Remember exactly what this is saying. It means that all RBs with 151-200 carries in 2002 averaged 3.61 YPC in 2003 (on however many carries). The two high carry groups (251-300 and 301+) in Year N (2002, 2003 or 2004) averaged the most yards per carry in year N+1 (2003, 2004 or 2005). That's pretty interesting, although maybe not entirely surprising. It appears to reaffirm what we thought before: the best RBs get the most carries. And assuming that a player's ability remains relatively constant from year to year, then it makes sense that the RBs with the most carries one year would average the most yards per carry the next.

Here's the same table as above but with carries listed instead of YPC.

	   2003	   2004	   2005
01-50 2087 2131 1330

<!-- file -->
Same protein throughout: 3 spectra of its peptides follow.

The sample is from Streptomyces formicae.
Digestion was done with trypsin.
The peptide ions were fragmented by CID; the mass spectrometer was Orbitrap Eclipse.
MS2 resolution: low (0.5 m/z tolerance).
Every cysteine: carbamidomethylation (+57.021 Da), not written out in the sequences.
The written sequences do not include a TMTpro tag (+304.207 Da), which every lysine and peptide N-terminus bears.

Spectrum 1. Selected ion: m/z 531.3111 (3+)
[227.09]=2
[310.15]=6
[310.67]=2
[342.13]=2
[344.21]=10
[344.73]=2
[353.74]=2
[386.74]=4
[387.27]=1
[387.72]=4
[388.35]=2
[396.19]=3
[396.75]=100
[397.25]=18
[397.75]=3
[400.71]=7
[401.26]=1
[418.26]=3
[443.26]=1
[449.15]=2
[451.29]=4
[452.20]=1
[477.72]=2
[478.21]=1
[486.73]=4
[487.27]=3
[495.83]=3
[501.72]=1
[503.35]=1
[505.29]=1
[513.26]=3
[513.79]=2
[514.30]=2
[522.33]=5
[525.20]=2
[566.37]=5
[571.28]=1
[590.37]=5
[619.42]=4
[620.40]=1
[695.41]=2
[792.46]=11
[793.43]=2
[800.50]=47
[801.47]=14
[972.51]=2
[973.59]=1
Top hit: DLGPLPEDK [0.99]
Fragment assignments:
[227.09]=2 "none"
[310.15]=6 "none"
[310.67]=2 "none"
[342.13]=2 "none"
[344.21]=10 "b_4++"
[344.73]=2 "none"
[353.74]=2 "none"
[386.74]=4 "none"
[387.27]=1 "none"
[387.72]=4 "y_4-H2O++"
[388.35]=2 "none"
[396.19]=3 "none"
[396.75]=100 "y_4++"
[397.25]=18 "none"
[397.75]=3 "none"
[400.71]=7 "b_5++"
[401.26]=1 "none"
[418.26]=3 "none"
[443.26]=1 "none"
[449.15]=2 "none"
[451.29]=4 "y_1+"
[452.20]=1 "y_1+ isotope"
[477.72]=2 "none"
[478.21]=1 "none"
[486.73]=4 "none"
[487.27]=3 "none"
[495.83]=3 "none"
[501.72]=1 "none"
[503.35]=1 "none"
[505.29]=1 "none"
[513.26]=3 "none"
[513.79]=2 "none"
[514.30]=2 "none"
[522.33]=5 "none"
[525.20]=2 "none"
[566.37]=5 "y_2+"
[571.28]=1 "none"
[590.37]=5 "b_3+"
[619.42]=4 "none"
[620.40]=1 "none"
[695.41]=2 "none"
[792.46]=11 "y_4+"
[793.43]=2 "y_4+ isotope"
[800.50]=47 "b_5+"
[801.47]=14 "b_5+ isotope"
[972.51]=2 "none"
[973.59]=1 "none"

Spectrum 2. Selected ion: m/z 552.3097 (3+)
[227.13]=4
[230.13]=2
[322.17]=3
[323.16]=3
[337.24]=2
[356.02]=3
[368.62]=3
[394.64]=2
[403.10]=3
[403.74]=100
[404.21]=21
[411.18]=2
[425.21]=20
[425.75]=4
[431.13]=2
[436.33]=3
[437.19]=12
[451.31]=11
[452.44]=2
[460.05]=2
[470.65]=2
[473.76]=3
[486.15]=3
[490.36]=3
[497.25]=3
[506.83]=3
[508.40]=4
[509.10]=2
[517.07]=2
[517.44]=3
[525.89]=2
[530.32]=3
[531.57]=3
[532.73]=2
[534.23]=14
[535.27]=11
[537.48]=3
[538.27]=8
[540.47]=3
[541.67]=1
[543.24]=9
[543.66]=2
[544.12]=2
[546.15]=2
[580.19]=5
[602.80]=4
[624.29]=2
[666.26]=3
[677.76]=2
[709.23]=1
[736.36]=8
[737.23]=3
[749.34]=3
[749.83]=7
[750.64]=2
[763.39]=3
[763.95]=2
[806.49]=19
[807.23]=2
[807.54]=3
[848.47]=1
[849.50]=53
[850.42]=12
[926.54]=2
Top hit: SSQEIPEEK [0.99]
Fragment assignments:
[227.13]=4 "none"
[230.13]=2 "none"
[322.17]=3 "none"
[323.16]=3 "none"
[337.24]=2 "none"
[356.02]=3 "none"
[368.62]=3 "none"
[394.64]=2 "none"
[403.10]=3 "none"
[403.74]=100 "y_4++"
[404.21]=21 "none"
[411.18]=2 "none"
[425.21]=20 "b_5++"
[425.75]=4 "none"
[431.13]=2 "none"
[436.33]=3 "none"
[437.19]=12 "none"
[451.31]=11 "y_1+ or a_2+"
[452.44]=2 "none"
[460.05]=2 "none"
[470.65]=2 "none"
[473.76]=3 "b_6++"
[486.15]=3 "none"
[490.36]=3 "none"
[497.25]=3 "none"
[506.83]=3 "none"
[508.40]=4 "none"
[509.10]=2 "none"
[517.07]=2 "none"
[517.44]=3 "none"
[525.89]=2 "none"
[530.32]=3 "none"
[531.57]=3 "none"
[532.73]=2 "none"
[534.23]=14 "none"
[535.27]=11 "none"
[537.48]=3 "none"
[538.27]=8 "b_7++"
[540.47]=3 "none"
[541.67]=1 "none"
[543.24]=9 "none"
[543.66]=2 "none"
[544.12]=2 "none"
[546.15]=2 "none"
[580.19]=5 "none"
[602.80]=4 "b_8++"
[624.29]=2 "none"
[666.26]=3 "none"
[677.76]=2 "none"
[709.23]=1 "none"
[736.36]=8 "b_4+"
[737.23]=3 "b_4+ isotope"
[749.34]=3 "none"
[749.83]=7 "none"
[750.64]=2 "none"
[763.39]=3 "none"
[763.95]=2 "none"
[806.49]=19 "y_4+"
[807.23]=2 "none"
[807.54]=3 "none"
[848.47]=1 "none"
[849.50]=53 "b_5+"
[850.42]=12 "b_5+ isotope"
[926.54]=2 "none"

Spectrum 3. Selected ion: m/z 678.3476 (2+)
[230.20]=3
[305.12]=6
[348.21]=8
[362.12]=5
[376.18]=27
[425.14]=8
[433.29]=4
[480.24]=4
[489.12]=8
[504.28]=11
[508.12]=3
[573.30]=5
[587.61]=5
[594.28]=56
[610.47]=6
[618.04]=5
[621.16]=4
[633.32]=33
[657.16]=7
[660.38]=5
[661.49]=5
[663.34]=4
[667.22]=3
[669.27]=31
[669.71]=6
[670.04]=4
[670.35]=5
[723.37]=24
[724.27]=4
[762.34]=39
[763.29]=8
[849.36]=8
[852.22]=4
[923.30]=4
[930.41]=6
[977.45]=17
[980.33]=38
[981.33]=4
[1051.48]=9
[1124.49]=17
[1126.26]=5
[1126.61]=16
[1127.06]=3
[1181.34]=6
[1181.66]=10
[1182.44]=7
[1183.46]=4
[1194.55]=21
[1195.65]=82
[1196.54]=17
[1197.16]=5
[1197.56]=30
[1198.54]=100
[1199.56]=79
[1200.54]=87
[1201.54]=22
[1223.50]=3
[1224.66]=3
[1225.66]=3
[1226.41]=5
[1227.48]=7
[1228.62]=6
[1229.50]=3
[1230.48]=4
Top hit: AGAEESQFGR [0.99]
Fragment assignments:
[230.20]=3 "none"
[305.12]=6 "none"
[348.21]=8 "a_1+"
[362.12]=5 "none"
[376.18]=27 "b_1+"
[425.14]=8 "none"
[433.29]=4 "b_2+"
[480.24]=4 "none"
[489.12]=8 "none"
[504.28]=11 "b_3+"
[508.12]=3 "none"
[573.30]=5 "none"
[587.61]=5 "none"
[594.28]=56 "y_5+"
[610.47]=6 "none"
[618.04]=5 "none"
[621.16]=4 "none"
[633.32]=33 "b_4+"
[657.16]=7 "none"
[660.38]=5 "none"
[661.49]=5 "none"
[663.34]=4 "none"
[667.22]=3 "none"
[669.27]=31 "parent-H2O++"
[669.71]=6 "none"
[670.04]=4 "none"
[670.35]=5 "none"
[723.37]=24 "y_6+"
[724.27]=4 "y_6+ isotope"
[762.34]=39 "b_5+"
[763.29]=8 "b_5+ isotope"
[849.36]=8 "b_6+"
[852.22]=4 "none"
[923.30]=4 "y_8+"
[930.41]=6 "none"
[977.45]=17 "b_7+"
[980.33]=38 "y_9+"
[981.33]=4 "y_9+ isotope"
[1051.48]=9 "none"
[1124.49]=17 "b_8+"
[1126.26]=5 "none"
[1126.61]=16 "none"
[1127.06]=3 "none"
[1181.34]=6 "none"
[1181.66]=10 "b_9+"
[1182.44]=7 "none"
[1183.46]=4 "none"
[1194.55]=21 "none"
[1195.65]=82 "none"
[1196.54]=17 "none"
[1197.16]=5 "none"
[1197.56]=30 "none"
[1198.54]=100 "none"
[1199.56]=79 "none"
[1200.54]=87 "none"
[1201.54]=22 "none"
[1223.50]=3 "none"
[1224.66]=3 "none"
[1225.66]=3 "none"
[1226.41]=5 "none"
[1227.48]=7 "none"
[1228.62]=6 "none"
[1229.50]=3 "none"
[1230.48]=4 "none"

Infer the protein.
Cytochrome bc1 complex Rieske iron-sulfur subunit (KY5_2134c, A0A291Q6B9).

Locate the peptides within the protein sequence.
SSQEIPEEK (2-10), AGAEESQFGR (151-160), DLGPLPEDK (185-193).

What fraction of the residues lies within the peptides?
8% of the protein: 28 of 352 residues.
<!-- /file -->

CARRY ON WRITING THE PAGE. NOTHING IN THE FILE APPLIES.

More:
51-100 1116 1661 1997
101-150 795 1527 965
151-200 731 699 780
201-250 1414 1474 1386
251-300 2407 728 1278
300+ 2822 2866 2774

Don't be alarmed at the high number of carries from that first group. From 2002-2004, 251 RBs that were in the 01-50 carries group while only 31 RBs over those three seasons totaled 300+ carries. What's more important is that only three RBs with 01-50 carries in Year N then rushed for 900 yards in Year N+1. Here's the list, with the first year on the left and the second season on the right.

Player		Rush	Yards	YPC	Rush    Yards	YPC
Rudi Johnson 17 67 3.94 215 957 4.45
Reuben Droughns 6 14 2.33 275 1240 4.51
Willie Parker 32 186 5.81 255 1202 4.71

To be honest, I'm a bit surprised that only one runner per year came out of nowhere to have a big year. You probably want to temper your enthusiasm on any unproven runner unless you've got a really good reason to like him.

  • A couple more ways to look at YPC data